As far as I can tell, the only common denominator for "cool kid" cars at college are that they are less than five years old and have VW badges on them. Never have I seen so many Passats and Jettas in the same place as I have in the lot between the art school and the architecture school…

      1. facelvega Avatar

        I teach at an architecture school that is part of an art institute, and the only student car I know of for sure is a new GTI, so there may be something in what you say.

      2. Eggwich Avatar

        At University of Michigan in the late 90s, I don't think they let girls into sororities unless they drove a Jetta or a Grand Cherokee. Me, I played a lot of pinball and drove a Mustang.

        1. skitter Avatar

          Still bitter the sisters didn't give you the bid?

          1. Eggwich Avatar

            Still bitter they never gave me anything.

  4. Seth_L Avatar

    Based on experience, after a couple years of child-hauling, that interior is going to look like a disaster. Everything scratching, peeling, discoloring or otherwise wearing poorly.
    But where's the irritating tween mophead telling Sienna owners they're dorks, and that they should buy a Highlander?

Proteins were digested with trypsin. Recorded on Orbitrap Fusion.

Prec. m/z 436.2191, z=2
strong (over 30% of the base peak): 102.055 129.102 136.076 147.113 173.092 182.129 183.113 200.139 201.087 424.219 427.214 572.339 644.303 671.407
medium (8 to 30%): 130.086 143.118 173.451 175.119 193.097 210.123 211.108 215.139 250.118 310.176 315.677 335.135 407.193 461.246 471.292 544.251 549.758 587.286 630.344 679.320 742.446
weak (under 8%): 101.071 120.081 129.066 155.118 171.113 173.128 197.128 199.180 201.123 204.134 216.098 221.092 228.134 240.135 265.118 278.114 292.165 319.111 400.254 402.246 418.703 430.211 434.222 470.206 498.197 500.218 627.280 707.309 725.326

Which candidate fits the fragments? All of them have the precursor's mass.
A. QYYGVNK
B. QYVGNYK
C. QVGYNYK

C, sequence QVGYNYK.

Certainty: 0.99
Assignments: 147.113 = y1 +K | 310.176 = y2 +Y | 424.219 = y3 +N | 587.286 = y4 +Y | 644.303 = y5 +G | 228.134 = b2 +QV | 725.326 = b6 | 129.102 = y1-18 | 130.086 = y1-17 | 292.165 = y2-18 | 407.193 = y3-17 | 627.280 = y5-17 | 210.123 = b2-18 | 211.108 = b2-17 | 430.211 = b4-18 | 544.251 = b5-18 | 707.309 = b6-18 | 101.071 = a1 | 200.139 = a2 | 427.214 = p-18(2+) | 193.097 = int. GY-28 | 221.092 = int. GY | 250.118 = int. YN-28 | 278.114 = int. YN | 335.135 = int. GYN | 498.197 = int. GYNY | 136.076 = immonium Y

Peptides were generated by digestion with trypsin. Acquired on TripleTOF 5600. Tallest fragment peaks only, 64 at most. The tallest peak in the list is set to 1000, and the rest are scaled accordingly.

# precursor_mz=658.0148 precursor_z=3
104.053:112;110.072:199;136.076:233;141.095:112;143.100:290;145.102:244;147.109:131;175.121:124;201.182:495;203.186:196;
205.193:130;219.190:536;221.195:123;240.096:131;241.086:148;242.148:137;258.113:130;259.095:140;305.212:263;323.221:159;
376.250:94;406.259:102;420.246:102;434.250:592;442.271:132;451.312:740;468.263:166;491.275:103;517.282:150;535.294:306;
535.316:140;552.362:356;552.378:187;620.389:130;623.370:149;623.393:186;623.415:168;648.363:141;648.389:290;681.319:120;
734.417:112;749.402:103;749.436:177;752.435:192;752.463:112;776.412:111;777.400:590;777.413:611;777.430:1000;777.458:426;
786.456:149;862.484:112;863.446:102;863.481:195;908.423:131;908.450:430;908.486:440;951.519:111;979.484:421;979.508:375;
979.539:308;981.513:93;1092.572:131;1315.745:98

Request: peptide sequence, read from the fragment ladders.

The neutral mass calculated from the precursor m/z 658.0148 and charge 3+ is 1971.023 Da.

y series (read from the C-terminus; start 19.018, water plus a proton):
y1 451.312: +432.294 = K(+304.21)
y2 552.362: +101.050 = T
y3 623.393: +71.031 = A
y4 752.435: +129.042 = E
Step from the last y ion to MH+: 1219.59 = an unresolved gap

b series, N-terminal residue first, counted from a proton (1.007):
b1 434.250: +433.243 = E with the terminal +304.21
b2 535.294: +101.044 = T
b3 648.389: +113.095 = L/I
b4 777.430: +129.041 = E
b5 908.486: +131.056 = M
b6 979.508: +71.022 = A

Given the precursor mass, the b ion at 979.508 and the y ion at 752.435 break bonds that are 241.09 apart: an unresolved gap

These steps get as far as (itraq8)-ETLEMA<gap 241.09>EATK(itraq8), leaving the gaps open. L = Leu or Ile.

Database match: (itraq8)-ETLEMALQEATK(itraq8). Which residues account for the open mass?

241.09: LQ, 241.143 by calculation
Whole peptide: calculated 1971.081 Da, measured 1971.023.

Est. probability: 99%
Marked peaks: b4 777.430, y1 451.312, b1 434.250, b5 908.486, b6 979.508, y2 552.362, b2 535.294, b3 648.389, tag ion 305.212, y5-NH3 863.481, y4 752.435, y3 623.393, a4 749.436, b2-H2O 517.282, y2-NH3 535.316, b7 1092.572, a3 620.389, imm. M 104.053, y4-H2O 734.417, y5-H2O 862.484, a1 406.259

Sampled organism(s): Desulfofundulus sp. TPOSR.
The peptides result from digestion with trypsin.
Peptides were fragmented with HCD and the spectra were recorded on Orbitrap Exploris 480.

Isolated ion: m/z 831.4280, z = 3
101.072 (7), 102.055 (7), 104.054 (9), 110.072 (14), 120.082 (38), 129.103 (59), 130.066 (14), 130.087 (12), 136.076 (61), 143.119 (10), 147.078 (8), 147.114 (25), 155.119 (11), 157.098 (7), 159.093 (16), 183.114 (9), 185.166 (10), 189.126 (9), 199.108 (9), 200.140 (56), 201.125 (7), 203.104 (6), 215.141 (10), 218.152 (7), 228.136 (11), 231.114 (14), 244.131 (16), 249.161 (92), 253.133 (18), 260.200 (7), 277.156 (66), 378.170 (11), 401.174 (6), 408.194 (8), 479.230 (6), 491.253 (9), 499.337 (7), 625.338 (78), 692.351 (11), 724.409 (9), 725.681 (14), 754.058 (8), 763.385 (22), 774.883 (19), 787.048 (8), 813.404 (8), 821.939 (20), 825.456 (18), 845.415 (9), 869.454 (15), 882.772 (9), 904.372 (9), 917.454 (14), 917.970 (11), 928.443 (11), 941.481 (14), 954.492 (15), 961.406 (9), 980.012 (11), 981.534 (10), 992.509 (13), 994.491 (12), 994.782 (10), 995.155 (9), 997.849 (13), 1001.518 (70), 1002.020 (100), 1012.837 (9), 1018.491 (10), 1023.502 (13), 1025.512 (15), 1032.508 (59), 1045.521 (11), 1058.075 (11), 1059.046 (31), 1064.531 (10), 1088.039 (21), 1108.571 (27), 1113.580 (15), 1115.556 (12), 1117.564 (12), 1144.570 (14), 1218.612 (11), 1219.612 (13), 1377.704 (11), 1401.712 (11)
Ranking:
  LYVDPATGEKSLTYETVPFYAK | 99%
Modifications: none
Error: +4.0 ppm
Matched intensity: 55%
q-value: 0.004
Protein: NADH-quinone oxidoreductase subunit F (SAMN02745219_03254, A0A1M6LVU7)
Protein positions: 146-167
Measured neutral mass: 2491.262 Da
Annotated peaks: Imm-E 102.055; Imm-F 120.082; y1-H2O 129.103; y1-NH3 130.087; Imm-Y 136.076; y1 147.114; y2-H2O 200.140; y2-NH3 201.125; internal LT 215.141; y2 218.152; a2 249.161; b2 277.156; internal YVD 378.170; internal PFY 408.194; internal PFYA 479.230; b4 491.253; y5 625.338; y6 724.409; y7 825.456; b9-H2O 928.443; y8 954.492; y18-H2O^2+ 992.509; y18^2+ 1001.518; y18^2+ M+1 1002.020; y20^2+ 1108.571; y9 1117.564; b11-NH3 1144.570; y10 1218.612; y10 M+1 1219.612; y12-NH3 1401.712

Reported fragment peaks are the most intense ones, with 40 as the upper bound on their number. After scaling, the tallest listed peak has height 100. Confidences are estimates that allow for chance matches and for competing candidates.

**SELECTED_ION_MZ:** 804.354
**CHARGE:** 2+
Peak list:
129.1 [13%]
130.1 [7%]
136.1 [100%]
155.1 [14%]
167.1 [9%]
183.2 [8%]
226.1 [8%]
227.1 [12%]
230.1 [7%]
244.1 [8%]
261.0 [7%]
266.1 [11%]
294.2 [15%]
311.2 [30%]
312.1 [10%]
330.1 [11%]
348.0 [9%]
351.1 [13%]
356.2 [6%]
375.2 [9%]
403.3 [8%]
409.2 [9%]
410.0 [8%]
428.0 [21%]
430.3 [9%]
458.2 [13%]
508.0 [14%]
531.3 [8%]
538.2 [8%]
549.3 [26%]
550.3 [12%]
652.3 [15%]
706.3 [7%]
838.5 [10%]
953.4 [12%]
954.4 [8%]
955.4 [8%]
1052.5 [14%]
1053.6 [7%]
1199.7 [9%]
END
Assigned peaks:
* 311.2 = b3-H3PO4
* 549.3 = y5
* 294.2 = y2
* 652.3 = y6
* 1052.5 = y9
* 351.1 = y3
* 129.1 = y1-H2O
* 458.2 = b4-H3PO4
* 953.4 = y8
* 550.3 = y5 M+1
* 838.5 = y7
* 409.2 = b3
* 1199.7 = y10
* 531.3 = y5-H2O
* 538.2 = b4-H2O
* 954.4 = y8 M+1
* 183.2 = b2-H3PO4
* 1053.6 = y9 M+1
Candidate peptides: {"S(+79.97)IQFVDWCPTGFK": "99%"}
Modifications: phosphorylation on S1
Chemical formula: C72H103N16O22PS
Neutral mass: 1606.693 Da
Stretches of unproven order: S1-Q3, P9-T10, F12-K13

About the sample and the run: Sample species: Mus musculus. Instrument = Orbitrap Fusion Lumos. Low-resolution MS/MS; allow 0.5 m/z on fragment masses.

My white hot scorn for that commercial knows no bounds.

    1. humblejanitor Avatar

      I bet that kid gets bullied everyday at school.
      Just look at him. Fodder for a bully.

      1. bzr Avatar

        One can only hope.

    2. Armand4 Avatar

      Did you see the one where the little mophead is feeling sorry for his buddy who has to ride home in a big mid-'90s Buick wagon? I'd take the LT1-powered Buick over a Highlander or a Sienna any day.

  5. SSurfer321 Avatar

    oh yeah, nice van review too. The in-laws have the last generation of these. It's a minivan and does everything a minivan should. My only gripe with theirs is the seatbacks of the 2nd row. I just cannot get comfortable in the seat. The lumbar support is all wrong.